Following these revelations, the Minister of Justice Ali Sabry made an official statement that he had instructed the relevant authorities to stop such harmful practices while also reiterating his belief in non-discrimination on the basis of ‘gender, sexual preference or identity’. Further, it was reported that as recently as this month, judges were warning the police not to harass transgender persons by misusing the laws and to treat them with dignity.
In 2014, the then Sri Lankan Government made representation before the UN Human Rights Committee that Article 12 of the Constitution included non-discrimination on the basis of sexual orientation and gender identity, but, as seen above, explicit provisions and application of the law seem to negate this argument.
Furthermore, in 2017, during its Universal Periodic Review at the Human Rights Council, Sri Lanka committed to taking steps to end discrimination on the basis of sexual orientation and gender identity. Since then, however, attempts to include SOGIE in the National Action Plan on Human Rights have been dropped due to opposition within the Cabinet.
Sri Lanka’s neighbours in South Asia have made progressive strides, with both India and Bhutan having decriminalised consensual same-sex sexual relations in recent years.
Bhutan’s penal code provision regarding ‘sex against the order of nature’ had been enacted only in 2004 but activism and the recognition that the law would dissuade those in same-sex relations from actively seeking treatment for H.I.V. led to the decision to decriminalise.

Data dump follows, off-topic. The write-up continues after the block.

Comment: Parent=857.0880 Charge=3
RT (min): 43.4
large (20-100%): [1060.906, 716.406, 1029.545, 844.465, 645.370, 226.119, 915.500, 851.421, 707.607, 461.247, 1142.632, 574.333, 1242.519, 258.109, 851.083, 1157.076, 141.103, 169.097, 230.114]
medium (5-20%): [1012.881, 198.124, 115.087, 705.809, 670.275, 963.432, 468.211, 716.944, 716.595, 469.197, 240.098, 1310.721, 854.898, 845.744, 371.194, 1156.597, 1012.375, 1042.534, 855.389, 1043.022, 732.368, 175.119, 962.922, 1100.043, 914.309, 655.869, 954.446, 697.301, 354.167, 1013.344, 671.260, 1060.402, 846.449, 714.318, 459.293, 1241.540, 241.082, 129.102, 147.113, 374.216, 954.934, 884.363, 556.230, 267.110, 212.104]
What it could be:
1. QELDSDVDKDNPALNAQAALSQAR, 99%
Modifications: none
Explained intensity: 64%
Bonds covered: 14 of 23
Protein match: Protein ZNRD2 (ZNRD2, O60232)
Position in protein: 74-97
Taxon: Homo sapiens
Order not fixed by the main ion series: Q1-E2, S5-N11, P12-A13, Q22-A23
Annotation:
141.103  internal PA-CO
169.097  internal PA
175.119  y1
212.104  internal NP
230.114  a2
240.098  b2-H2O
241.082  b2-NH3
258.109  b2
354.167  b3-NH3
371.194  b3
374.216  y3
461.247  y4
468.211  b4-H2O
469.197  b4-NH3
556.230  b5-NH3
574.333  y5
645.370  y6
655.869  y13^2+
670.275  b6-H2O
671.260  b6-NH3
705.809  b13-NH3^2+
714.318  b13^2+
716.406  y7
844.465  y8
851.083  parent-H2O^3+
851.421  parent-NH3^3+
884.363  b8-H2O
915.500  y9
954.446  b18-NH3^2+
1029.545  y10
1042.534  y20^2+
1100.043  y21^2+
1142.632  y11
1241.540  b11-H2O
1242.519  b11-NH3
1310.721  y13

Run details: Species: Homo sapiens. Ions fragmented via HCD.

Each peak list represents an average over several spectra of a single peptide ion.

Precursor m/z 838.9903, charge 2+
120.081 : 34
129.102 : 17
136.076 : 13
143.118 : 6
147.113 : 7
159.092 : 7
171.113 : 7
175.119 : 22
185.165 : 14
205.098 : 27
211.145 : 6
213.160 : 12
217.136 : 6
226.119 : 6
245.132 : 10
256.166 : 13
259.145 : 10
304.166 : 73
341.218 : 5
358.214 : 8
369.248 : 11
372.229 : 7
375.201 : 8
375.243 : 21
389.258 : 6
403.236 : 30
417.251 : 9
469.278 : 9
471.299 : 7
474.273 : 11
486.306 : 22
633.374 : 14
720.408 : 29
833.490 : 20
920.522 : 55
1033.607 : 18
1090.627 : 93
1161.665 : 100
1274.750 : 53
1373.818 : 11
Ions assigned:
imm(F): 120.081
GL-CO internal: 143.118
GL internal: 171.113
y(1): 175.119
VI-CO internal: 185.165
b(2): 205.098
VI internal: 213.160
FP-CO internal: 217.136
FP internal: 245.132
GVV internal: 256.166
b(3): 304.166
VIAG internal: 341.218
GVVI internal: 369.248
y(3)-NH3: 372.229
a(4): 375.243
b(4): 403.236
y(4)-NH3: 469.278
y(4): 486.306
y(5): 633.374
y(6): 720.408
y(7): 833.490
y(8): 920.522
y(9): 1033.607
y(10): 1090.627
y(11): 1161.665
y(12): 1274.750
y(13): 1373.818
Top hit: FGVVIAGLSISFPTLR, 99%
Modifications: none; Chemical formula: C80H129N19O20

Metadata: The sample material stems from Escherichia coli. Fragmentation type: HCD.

In 2018, the Indian Supreme Court read down section 377 of the Indian penal code which was used to criminalise consensual same-sex sexual relations, and stated that its application to consensual relations between LGBT persons was unconstitutional as it was in violation of certain fundamental rights, including the right to equality.
In 2018, Pakistan enacted a law recognising the human rights of transgender people, including the right to legal recognition of one’s preferred gender identity. Among other things, the understanding that most of the discriminatory legal provisions were remnants of British colonial rule and the need to move past such influence has led to these developments.
In Sri Lanka, homophobia is primarily seen as cultural issue, but there are indications that times are changing. Sections of the media now allow more space for discussions of LGBT persons’ human rights, even covering Pride events, while a Supreme Court judgment in 2016 noted that ‘consensual sex between adults should not be policed by the state nor should it be grounds for criminalisation’.
If a discriminatory law passed as late as 2004 can be discarded by Bhutan, then surely Sri Lanka too can follow its neighbours and break free from its colonial era shackles and guarantee equality for LGBT persons.
It is time that Sri Lanka steps up to fulfil its international human rights obligations by ensuring equality to all persons, including LGBT people, and that it delivers on the expectations raised by the President’s tweet and previous public pronouncements.
Last year the President appointed an ‘Expert Committee’ to undertake the drafting of a new Constitution. The inclusion of SOGIE as prohibited discrimination grounds in the Fundamental Rights protection provided by the (new) Constitution would be a first step in fulfilling the State’s international law commitments as well as rebuilding its relationship with LGBT people.
DailyFT (March 30, 2021)